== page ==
There are consequences to being flat broke.
There are consequences to investing any level of confidence in a financial system underpinned by debt and the creation of paper currency.
There are consequences for ignoring reality and pretending that everything is normal.
This is one of them: European officials yesterday flat out admitted that they were discussing rolling out a series of harsh capital controls across the continent, including bank withdrawal limits and closing down Europe’s borderless Schengen area.
Some of these measures have already been implemented sporadically; customers of Italian bank BNI, for example, were all frozen out of their accounts starting May 31st upon the recommendation and approval of Italy’s bank regulator. No ATM withdrawls, no bill payments, nothing. Just locked out overnight.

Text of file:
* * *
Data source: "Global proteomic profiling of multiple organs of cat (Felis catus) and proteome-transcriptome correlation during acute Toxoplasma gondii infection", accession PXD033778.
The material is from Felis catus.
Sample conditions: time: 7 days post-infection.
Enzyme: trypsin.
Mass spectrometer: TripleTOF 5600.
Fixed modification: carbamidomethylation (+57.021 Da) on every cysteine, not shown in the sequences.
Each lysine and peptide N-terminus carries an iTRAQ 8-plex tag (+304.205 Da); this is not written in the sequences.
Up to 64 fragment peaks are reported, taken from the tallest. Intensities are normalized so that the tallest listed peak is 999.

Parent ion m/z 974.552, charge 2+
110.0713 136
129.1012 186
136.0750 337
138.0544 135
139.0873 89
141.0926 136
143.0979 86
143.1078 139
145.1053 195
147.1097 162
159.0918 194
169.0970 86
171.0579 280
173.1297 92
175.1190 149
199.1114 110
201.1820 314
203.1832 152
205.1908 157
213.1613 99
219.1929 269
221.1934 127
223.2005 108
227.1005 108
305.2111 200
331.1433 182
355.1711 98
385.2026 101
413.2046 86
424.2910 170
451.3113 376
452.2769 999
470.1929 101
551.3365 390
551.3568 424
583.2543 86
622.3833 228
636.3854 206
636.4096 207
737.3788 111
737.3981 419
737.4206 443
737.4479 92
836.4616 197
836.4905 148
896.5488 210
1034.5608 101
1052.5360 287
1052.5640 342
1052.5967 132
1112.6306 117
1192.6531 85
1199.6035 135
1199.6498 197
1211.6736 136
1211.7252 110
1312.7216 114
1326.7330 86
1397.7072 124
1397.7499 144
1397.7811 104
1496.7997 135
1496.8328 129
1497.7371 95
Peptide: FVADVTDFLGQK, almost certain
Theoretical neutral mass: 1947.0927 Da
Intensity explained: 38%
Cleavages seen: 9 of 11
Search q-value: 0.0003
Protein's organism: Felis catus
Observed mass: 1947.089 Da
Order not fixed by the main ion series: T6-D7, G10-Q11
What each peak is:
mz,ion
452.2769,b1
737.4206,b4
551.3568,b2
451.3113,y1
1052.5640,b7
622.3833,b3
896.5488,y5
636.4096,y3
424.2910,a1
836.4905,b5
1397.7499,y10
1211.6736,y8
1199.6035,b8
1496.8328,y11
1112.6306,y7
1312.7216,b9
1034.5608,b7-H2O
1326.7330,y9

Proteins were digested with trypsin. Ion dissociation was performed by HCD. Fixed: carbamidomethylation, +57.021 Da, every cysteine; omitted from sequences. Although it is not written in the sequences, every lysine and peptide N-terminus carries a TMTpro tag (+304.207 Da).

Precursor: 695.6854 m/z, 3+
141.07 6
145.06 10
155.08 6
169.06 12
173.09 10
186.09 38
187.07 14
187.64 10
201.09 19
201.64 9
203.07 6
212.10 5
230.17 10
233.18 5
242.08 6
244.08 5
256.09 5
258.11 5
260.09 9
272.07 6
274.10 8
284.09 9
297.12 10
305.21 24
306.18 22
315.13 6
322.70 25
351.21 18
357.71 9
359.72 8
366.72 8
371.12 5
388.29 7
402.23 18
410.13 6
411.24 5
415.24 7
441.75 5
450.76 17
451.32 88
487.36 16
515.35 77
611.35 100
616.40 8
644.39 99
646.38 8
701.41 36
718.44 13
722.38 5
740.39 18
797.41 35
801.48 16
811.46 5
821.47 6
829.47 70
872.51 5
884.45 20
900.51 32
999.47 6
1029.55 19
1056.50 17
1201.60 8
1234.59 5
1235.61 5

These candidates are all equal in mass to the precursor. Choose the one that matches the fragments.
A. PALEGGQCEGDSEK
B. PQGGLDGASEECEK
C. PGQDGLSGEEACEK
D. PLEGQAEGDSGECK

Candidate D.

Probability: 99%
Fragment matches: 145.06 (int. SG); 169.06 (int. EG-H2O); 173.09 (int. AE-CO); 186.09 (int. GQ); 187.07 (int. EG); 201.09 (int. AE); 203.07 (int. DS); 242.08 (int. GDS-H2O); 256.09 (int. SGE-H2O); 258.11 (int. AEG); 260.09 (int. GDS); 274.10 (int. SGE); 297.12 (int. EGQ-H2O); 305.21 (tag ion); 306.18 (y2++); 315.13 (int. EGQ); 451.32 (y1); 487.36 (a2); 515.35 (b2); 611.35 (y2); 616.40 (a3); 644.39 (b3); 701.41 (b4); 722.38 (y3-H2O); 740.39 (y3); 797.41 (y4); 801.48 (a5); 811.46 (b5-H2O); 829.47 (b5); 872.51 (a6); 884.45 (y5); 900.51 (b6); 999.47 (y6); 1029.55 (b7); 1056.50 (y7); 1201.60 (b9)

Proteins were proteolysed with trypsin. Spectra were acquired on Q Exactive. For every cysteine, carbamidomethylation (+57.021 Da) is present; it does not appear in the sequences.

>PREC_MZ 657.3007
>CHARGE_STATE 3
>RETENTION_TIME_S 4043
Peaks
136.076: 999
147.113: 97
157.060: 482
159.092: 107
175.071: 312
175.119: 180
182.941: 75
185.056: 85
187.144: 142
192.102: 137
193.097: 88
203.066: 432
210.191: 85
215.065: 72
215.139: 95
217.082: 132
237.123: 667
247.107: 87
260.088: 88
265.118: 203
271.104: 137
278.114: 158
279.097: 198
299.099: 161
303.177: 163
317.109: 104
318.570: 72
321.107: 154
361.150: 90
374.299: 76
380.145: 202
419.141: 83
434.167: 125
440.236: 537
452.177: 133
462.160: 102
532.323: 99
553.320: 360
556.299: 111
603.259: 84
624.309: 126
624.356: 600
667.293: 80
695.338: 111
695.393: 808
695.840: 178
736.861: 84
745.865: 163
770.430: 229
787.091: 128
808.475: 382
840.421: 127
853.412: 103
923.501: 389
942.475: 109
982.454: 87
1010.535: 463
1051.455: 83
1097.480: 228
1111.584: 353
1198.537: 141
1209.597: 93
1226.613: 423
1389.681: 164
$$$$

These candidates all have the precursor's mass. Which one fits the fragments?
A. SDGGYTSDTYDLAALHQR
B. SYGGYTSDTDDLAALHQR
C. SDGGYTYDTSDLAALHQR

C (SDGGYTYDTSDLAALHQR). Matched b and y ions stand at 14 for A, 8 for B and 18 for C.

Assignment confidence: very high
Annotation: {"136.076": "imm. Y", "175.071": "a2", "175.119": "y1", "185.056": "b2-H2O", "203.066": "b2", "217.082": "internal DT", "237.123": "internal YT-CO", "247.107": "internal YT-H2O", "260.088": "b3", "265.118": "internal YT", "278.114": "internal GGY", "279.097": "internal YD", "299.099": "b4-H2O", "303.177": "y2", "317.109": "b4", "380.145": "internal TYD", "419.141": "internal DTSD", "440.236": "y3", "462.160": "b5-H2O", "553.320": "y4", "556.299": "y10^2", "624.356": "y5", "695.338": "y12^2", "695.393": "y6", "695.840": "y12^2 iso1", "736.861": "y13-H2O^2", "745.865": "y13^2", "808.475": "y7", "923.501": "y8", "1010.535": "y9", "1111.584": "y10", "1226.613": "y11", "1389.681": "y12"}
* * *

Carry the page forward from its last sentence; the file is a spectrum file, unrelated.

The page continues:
In Greece, the government has taken to simply pulling funds directly out of its citizens’ bank accounts; anyone suspected of being a tax cheat (with a very loose interpretation in the sole discretion of the government) is being releived of their funds without so much as administrative notification.
It’s no wonder why, according to the Greek daily paper Kathimerini, over $125 million per day is fleeing the Greek banking system.
European political leaders aim to put a tourniquet on this wound in the worst possible way.